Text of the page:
Why the wine industry should prioritise dry farming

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With the effects of climate change regularly making front pages, the wine industry is responding by moving beyond the scope of ‘organic’ and working towards a broader definition of sustainability. However, many sustainable wine programmes tend to overlook the use of freshwater irrigation, instead focusing on issues such as renewable energy, biodiversity and social equity.

Wouldn’t consumers be interested to know the impact wine production has on the world’s water supply?

Recent research found that over a third of consumers actively seek out brands and companies based on their social, environmental and ethical impact. The figure is even higher for millennials, with 75% of people in that age group willing to spend more on sustainable products.

But with all of the climate change stories in the media, there is one story that has escaped public scrutiny – the amount of freshwater being used to irrigate vineyards across the globe. Vineyards where irrigation is legally practised tend to use the greatest amount of freshwater.

Some 83% of the New World wine regions are irrigated. In the Old World, this figure is 10%, but it will probably increase as legislation becomes more lax and wine growers ignore or leave the appellation system in order to compete with international yields.

Before there can be organic, natural, zero-carbon or biodynamic wines with authenticity, there have to be dry-farmed wines
The Water Footprint Network states that it takes 5l of water to make a 125ml glass of wine without irrigation – this is solely water that is used in the winery.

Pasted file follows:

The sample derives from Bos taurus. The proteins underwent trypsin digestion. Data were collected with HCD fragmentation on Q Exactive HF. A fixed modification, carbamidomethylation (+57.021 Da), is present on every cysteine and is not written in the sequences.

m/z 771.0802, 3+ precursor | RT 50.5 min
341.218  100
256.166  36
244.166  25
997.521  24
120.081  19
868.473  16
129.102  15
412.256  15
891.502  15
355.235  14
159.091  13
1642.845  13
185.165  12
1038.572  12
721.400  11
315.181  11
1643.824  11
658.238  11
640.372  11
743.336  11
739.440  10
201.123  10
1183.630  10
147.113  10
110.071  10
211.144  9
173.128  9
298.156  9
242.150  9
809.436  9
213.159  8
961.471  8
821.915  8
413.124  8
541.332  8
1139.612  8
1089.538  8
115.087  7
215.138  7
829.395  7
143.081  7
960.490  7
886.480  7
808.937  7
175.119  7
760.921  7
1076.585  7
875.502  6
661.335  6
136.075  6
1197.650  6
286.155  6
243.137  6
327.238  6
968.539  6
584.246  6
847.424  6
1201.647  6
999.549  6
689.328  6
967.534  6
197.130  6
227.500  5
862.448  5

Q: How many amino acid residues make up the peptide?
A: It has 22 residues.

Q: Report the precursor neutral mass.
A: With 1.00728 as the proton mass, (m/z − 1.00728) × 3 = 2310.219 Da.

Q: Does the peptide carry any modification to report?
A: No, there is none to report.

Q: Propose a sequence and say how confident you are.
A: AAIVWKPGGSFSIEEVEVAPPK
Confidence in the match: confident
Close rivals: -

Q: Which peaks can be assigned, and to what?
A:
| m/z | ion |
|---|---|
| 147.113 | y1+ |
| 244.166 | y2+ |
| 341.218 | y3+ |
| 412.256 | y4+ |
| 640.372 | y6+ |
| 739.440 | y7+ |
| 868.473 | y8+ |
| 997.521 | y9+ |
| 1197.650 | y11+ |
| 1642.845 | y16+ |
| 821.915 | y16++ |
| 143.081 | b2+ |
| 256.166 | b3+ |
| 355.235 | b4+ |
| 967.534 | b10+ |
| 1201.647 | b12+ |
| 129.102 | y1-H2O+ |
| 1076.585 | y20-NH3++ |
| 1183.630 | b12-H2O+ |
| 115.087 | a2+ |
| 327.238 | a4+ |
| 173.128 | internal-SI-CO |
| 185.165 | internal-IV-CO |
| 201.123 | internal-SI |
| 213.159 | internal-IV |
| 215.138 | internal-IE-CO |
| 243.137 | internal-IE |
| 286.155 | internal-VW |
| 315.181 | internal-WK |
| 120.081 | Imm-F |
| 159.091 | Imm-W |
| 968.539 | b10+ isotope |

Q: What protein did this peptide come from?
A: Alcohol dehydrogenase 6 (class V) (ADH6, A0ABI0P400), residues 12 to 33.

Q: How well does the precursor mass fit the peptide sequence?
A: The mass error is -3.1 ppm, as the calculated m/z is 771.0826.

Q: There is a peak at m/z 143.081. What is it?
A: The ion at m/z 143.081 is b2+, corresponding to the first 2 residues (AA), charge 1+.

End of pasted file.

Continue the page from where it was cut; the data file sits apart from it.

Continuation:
Add irrigation and that number rises to 110l of water per glass in a temperate climate, and to over 240l in drought-ridden regions. There is a lot of controversy in the scientific community over the relativity of yields, vine stress and ‘supplemental’ irrigation, as well as how to determine wine’s water footprint and its composition: proportions used of rainfall (green), freshwater (blue), and recycled (grey).

You can imagine how wine’s freshwater footprint is unique in its dramatic variations from region to region and even plant to plant, but spending time arguing over these differences is pointless. The relevant question we need to ask is whether it’s irresponsible to use our precious freshwater supplies to irrigate a luxury crop for the sake of increased productivity and profit if we don’t have to.

Wine grapes represent a global industry worth over £229bn. They are the most valuable fruit crop in the world. At the same time, wine is the climatologist’s ‘canary in the coal mine’.

It is the crop that is most susceptible to changes in climate. It is so responsive, in fact, that scientists have predicted that the area of land suitable for wine production will have shrunk by up to 75% by 2050.


Linda Johnson-Bell

+44 07449.179.487



Wine writer / Author / Climate Change & Viticulture Analyst / Conference Speaker

CEO, The Wine and Climate Change Institute (www.twacci.org)

Contributing Author, United Nation's Encyclopedia of Sustainable Development Goals: #13 Climate Action 

Amazon Author Page  and Academia.edu